“The Challenge of Crime in a Free Society” 50 years old!!!

There is a great deal of excitement for the 50th year of The President’s Commission on Law Enforcement and the Administration of Justice better known as “The Challenge of Crime in a Free Society”.  To get a more complete understanding of the commission and it’s impact on Crime, Justice, and Policing I am trying to compile a list of useful resources. 


Digital copy of The President’s Commission on Law Enforcement and the Administration of Justice:  “The Challenge of Crime in a Free Society”

This was the smallest digital file I have found, it loads quickly.

This report has been called the guiding document for the modern Criminal Justice System.  It is interesting to hear and read about the committee’s findings and how it influenced the Criminal Justice System.

Link:  https://www.themarshallproject.org/documents/2461070-the-challenge-of-crime-in-a-free-society


Below is a list and links to publications and videos that review the recommendations from President Lyndon Johnson’s Commission on Law Enforcement and Administration of Justice.    This is a short list I found.  Please feel free to make suggestions for any additional material that would be useful.


Symposium 2017 | The Challenge of Crime in a Free Society: 50 Years Later

The George Washington Law Review

“This Symposium marks the 50th Anniversary of the report by President Lyndon Johnson’s Commission on Law Enforcement and Administration of Justice, “The Challenge of Crime in a Free Society.” Led by Attorney General Nicholas deB. Katzenbach, the Commission compiled comprehensive data on crime in the United States, discussed the salient issues confronting the criminal justice system, and provided recommendations to address these problems.”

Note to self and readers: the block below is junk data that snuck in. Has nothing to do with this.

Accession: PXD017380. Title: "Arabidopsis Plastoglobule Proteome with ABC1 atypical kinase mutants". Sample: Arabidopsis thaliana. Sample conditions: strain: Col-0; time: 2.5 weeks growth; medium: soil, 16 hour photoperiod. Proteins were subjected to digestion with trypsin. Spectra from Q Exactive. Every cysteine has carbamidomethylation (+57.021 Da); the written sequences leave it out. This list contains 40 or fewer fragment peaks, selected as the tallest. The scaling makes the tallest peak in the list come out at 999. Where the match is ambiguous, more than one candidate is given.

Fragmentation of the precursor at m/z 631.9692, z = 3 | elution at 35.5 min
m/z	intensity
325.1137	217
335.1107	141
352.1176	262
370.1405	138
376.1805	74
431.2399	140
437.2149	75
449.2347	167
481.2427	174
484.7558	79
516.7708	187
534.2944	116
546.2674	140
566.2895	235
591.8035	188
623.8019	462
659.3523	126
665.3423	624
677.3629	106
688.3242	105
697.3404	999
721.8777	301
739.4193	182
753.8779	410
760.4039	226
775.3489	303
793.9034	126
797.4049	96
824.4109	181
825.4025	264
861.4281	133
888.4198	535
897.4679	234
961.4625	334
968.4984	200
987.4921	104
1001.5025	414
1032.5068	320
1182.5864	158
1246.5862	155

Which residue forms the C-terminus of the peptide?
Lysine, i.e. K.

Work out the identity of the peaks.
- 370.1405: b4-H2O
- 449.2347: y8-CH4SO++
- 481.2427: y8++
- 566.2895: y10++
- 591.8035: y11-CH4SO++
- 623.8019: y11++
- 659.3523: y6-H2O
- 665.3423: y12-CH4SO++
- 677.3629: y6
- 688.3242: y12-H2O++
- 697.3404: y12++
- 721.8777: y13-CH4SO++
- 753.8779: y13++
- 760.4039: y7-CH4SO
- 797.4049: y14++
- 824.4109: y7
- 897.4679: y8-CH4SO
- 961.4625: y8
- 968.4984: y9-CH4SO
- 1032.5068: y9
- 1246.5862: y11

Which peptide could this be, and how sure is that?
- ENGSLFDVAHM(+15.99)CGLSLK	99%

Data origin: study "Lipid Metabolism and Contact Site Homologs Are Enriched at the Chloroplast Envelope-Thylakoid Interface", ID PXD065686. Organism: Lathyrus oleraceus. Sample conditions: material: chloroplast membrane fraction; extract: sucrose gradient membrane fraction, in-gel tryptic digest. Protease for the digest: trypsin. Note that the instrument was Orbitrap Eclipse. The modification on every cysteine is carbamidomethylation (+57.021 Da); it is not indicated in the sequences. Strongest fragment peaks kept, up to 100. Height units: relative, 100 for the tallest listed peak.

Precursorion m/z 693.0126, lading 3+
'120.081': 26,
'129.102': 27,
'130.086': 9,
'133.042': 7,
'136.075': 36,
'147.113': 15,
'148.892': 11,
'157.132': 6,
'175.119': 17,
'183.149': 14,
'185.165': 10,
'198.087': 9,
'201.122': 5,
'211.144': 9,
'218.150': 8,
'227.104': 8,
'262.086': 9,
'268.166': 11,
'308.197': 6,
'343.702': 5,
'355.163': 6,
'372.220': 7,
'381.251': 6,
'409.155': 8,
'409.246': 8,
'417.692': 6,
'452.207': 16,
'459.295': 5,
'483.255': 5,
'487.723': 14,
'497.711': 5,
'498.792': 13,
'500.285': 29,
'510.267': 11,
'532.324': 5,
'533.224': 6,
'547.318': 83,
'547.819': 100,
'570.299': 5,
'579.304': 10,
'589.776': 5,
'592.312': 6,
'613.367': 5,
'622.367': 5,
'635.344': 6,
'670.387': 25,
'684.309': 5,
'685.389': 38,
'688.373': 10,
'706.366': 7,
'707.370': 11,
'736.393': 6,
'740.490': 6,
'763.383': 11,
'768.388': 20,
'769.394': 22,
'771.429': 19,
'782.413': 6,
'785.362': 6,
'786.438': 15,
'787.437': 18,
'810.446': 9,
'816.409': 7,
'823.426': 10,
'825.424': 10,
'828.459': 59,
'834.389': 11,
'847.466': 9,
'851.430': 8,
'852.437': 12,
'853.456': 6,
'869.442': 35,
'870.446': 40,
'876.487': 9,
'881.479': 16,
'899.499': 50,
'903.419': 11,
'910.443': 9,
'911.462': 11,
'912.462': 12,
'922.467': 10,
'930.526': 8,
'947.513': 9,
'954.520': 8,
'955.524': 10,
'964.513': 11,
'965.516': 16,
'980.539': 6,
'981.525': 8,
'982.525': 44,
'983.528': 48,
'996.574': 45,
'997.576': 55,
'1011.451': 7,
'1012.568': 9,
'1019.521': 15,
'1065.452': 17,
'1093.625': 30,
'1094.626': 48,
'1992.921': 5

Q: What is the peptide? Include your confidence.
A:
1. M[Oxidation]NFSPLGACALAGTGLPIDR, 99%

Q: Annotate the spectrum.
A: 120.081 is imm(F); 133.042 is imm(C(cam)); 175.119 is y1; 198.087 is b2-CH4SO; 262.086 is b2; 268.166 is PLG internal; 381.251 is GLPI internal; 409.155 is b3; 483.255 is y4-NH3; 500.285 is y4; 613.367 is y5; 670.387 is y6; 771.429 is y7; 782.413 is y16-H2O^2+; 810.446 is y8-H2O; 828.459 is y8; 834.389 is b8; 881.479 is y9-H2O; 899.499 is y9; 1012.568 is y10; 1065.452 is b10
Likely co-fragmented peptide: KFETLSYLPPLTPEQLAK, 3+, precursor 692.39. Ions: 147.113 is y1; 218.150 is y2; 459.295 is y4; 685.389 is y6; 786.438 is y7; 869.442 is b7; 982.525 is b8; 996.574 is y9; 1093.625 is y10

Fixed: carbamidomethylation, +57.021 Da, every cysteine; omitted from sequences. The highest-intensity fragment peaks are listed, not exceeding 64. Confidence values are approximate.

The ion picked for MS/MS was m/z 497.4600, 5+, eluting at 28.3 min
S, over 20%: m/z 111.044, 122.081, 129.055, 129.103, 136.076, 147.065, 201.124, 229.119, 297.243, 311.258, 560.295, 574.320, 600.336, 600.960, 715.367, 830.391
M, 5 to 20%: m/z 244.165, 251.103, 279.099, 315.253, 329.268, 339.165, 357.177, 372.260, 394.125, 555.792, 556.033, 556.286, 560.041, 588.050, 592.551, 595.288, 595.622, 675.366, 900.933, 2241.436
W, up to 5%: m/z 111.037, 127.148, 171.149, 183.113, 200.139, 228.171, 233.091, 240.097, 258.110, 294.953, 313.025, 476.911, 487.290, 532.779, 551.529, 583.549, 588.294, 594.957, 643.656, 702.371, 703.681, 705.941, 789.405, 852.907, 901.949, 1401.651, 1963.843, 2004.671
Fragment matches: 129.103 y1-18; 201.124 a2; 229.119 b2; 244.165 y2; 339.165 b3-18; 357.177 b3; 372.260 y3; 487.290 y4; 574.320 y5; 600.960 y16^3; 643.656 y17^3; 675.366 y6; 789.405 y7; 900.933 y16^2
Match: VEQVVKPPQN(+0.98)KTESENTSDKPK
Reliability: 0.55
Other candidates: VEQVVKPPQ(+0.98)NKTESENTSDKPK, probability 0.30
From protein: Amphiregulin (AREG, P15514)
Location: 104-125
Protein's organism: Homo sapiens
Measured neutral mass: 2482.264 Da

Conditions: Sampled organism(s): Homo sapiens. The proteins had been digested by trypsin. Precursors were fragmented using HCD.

“Now, fifty years later, our society continues to face many of the same obstacles to an effective and fair criminal justice system. At a time when there is bipartisan consensus that criminal justice reform is necessary, revisiting “The Challenge of Crime in a Free Society” will provide insights into how to address those questions. Inspired by the focus of the report, the Symposium will examine the essential issues of courts and procedure, technology, policing, corrections and sentencing, prosecution, the War on Drugs, and juvenile justice. The focus will be the future of the criminal justice system and what steps can be taken to achieve reform.”

Link:  https://www.gwlr.org/symposia/symposium-2017-the-challenge-of-crime-in-a-free-society-50-years-later/


CRIMINOLOGY & Public Policy

May 2018,  Volume 17, Issue 2 pages 261 – 511

“Progress and Prospects—The 50th Anniversary of the 1967 President’s Crime Commission Report in Today’s Criminal Justice Environment”

A series of articles on the progress (or lack of progress) for the President’s Commission on Law Enforcements Administration of Justice.  “The Challenge of Crime in a Free Society”



10 year review

Reexamining the President’s Crime Commission “The Challenge of Crime in a Free Society after Ten Years”